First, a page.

Antiplatelet therapy after percutaneous coronary intervention

Autor(es): Dominick J. Angiolillo1 *, MD, PhD; Mattia Galli1,2, MD; Jean-Philippe Collet3 , MD, PhD; Adnan Kastrati4 , MD; Michelle L. O'Donoghue5 , MD, MPH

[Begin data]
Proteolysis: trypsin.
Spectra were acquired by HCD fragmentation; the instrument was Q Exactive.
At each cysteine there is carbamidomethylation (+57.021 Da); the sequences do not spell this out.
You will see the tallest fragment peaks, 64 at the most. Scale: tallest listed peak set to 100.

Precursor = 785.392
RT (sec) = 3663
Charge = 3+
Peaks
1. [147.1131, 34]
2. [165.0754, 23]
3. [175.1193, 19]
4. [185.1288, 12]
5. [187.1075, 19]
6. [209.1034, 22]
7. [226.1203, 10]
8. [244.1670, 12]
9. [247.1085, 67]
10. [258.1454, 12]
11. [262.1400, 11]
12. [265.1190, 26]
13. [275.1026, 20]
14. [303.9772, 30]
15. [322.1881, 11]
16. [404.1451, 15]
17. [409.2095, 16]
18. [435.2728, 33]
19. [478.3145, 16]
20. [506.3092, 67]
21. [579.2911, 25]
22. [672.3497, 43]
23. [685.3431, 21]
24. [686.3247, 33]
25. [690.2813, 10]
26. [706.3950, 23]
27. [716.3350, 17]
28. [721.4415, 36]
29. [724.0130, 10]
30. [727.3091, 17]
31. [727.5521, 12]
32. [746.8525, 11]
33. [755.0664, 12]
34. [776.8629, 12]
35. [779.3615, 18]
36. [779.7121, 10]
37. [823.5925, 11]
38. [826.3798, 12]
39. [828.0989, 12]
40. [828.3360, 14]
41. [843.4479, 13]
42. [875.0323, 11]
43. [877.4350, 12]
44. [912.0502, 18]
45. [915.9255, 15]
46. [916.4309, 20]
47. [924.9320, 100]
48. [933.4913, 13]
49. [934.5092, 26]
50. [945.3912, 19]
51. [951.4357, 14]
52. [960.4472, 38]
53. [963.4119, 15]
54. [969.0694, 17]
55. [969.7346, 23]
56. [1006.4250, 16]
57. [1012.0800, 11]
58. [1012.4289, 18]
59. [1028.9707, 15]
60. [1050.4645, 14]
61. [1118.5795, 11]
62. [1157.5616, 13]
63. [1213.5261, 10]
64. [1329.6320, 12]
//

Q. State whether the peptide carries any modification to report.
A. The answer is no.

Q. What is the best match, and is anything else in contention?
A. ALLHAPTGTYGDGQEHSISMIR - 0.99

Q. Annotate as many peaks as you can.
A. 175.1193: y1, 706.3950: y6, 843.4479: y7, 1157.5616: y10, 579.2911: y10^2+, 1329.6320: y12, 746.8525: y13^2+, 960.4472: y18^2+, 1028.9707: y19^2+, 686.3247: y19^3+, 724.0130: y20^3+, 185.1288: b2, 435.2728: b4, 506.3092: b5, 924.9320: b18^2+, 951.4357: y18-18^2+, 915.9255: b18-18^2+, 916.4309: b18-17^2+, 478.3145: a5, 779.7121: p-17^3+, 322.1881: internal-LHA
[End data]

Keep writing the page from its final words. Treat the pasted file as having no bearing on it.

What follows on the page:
Antiplatelet therapy is key to reducing local thrombotic complications and systemic ischaemic events among patients undergoing percutaneous coronary interventions (PCI), but it is inevitably associated with increased bleeding. The continuous refinement in stent technologies, together with the high incidence of ischaemic recurrences after PCI and the understanding of prognostic implications associated with bleeding, have led to a substantial evolution in antiplatelet treatment regimens over the past decades. Numerous investigations have been conducted to better stratify patients undergoing PCI according to their ischaemic and bleeding risks and to implement antithrombotic regimens accordingly. Evidence from these investigations have resulted in a number of antithrombotic treatment options as recommended by recent guidelines. In this State-of-the-Art review we provide the rationale, summarise the evidence, and discuss current and future directions of antiplatelet treatment regimens after PCI.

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